Nov 05, 2012
Whether Barack Obama finds reelection victory on Tuesday or falls short to Mitt Romney, one thing seems increasingly clear: the House of Representatives will likely remain in Republican control.
The dynamics of House races are highly localized given the size of districts, but several national trends go a long way to explain why the Democrats seem unable to capitalize on the failures of their opponents to win back the chamber. They are: One, an aggressive redistricting strategy; two, a huge spending spree from traditional and non-traditional groups; three, a presidential campaign that largely left many Democratic challengers to fight against GOP incumbents on their own; and four, a party-wide strategy that time and again failed to adequately articulate and challenge the Republican's policy proposals and legislative agenda.
As The Huffington Postreports:
..It appears that even in the best case scenario for Democrats, they are only poised to gain a net of about 10 seats, well short of the 25 they would need to take back the majority. In fact, it is possible that the composition of the House of Representatives in January will look nearly identical to how it does today.
In addition to massive (indeed, unprecedented) amount of outside spending, the more significant reason for GOP strength comes from strategic redistricting that came in the aftermath of sweeping Republican victories in state legislatures if 2010.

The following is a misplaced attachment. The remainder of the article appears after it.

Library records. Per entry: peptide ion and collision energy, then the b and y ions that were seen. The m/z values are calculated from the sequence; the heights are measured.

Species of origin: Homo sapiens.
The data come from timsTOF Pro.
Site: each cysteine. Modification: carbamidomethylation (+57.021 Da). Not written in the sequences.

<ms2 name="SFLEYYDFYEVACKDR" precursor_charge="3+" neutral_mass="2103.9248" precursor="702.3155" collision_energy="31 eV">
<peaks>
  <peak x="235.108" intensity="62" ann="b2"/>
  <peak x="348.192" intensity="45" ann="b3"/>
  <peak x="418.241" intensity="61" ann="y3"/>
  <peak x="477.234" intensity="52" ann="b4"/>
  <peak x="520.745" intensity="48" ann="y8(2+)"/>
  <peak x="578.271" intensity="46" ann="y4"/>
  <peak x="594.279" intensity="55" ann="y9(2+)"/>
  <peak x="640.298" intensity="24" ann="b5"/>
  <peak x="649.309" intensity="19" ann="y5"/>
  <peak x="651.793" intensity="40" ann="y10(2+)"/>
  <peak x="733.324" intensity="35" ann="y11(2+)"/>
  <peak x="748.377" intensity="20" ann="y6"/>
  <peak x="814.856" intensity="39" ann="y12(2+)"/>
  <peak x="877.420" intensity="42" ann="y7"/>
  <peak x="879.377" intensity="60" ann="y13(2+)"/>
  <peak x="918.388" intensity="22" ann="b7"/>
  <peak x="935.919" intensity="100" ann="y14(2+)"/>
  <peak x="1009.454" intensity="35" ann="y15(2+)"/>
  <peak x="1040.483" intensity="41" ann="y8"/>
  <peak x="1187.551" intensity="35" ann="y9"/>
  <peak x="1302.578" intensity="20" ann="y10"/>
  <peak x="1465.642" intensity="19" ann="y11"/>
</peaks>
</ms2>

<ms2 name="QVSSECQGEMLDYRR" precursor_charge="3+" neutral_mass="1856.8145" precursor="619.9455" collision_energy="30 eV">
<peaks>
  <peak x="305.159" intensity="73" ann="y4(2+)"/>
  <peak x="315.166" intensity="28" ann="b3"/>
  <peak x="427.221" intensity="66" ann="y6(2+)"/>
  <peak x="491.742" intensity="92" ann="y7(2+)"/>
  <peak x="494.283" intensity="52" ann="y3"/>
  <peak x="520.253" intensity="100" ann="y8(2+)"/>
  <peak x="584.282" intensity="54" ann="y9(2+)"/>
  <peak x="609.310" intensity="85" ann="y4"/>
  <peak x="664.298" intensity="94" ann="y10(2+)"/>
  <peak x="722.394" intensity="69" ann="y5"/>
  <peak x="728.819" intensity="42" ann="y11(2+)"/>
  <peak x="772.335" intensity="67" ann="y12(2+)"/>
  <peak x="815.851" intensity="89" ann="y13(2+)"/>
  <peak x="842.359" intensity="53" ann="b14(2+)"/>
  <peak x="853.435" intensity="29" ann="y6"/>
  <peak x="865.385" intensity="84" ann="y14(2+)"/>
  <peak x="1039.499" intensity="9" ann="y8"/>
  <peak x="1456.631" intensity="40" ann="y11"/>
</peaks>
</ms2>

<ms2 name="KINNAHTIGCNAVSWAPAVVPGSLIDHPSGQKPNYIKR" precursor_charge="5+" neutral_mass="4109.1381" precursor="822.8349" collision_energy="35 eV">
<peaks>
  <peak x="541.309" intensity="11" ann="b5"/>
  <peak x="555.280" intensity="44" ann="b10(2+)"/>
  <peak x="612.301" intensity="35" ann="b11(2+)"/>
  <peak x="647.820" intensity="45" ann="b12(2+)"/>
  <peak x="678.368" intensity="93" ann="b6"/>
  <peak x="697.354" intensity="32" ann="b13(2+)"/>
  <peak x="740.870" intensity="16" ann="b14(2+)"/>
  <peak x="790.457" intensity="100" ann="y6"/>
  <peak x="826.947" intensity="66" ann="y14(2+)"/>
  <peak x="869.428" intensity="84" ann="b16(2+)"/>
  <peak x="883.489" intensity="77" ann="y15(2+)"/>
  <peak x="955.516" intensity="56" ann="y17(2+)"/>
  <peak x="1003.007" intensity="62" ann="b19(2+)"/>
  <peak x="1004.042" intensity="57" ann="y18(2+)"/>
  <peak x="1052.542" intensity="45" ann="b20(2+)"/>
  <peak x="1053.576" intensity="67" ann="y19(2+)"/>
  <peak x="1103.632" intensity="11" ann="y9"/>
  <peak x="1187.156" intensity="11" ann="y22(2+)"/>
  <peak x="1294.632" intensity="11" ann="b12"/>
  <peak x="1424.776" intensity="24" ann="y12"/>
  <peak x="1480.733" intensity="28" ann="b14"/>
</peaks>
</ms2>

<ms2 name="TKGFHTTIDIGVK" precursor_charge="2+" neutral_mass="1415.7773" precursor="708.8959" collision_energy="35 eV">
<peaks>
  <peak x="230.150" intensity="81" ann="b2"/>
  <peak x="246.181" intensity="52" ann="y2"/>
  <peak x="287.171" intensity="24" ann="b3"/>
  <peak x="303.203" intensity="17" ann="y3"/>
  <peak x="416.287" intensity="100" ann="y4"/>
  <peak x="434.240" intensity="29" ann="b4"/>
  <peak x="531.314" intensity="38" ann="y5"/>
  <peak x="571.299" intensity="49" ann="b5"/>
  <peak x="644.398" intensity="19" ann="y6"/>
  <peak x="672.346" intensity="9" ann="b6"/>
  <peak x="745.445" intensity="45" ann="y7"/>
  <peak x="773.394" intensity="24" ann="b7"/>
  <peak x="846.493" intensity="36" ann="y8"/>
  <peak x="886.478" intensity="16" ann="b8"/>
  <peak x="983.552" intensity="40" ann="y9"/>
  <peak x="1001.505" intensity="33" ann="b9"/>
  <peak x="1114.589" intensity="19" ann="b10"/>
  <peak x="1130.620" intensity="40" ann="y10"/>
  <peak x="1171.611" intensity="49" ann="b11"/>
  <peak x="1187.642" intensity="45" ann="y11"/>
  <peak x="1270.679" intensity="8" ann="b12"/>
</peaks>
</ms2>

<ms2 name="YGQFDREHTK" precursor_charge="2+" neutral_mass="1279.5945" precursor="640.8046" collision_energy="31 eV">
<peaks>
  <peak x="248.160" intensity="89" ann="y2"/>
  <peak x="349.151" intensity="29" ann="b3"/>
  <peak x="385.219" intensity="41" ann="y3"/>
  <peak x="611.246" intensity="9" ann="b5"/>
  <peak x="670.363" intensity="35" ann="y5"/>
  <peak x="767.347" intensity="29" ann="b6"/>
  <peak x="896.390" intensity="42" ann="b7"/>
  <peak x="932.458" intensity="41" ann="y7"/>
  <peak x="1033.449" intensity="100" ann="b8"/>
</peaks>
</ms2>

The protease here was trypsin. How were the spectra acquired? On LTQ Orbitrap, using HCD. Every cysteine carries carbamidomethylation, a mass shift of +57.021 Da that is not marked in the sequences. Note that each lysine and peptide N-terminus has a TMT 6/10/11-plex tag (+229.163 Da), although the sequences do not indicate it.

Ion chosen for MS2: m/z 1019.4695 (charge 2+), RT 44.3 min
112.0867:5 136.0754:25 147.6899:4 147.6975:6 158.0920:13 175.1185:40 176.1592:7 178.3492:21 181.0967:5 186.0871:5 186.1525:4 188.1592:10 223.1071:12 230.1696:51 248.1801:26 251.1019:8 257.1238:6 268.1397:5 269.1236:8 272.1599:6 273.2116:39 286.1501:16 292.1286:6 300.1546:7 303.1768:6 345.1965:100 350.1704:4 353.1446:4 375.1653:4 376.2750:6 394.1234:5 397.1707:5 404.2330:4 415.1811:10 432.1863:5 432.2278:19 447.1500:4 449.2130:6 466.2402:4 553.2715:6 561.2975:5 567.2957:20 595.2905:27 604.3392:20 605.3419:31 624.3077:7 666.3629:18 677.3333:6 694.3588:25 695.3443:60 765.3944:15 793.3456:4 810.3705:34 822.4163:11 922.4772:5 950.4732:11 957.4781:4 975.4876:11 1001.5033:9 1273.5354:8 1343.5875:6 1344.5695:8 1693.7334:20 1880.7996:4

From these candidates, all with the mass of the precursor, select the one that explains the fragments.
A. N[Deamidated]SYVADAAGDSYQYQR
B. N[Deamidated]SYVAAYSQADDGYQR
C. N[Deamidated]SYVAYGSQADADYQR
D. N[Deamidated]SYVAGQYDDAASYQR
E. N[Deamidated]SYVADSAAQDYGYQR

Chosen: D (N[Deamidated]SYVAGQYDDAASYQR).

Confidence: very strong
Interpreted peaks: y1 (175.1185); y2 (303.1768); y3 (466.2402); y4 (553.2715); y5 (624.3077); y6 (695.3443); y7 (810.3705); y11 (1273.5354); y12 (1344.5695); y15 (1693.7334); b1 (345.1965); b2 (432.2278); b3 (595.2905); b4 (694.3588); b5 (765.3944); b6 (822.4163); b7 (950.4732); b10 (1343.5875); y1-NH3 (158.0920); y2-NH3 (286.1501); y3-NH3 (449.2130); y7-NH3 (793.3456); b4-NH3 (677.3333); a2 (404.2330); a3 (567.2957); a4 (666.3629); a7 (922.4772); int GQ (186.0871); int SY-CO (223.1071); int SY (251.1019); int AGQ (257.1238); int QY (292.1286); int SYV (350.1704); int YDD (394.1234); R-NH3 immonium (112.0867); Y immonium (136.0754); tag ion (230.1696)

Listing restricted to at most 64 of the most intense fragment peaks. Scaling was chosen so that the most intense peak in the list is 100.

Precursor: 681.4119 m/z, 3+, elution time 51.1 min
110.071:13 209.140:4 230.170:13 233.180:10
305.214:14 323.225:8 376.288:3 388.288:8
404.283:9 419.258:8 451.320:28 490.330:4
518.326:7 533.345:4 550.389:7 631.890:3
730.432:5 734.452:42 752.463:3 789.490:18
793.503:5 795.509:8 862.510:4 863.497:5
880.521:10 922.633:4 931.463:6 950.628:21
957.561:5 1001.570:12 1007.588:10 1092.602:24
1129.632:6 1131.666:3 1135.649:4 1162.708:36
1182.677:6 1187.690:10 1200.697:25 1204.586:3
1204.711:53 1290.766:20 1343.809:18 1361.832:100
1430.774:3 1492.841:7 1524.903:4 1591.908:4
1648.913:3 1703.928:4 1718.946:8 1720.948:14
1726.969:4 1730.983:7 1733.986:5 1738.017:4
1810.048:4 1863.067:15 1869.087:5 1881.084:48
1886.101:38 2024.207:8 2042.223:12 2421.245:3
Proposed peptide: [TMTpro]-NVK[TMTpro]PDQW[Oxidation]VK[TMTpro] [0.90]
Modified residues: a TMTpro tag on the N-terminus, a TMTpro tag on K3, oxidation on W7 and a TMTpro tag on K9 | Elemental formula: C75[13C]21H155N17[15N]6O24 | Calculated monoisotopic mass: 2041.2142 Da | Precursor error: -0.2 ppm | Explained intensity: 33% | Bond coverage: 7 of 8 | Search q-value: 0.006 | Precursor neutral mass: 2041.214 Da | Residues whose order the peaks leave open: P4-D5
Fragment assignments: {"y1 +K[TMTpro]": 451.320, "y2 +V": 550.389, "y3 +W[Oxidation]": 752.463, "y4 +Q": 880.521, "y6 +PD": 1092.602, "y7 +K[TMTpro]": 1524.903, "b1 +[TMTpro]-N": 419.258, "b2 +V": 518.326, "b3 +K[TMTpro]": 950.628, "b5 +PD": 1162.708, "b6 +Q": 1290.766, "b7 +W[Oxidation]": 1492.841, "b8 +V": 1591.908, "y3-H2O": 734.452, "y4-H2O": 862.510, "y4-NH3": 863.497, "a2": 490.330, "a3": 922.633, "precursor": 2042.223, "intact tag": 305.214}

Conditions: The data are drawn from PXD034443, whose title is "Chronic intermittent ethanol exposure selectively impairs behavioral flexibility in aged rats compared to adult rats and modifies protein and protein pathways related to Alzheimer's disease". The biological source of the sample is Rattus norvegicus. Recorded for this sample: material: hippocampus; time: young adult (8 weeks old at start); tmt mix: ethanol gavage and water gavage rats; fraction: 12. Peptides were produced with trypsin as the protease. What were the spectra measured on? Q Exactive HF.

Huffington Post explains that many Republican incumbents, "especially those who were first elected in 2010 from swing or Democratic-leaning districts, were redrawn into safer Republican districts, insulating them from what would have otherwise been competitive reelection races."
Associated Presstakes a look at the financial figures which took spending on Congressional races over $1 billion:
Current House GOP candidates have spent $500 million from their own campaigns, reinforced by $99 million from outside groups like American Crossroads and $65 million from the House Republican campaign organization, according to the center.
Democratic candidates have spent $374 million, plus $71 million from outside groups like the Service Employees International Union and $61 million from the House Democratic campaign committee.
Added together, that's given the GOP the upper hand by $664 million to $506 million.
Politico explores why Democrats semed unable to turn to their advantage even the most draconian policy proposals put forward by the GOP House, writing:
After Mitt Romney picked Paul Ryan as his No. 2 in August, Democrats were elated -- DCCC Chairman Steve Israel even dubbed the Wisconsin congressman a "majority maker."
The argument from Democrats: Ryan's controversial plan to rewrite Medicare would scare seniors, who would rush to the polls to pull the lever against Republicans. It's a bet that Democrats were willing to stake their hopes on: Sixty-four of the 123 TV ads the DCCC ran between Aug. 16 and Oct. 29 focused on Medicare.
Nearly three months after the Ryan pick was made, it's clear that these attacks never really took hold.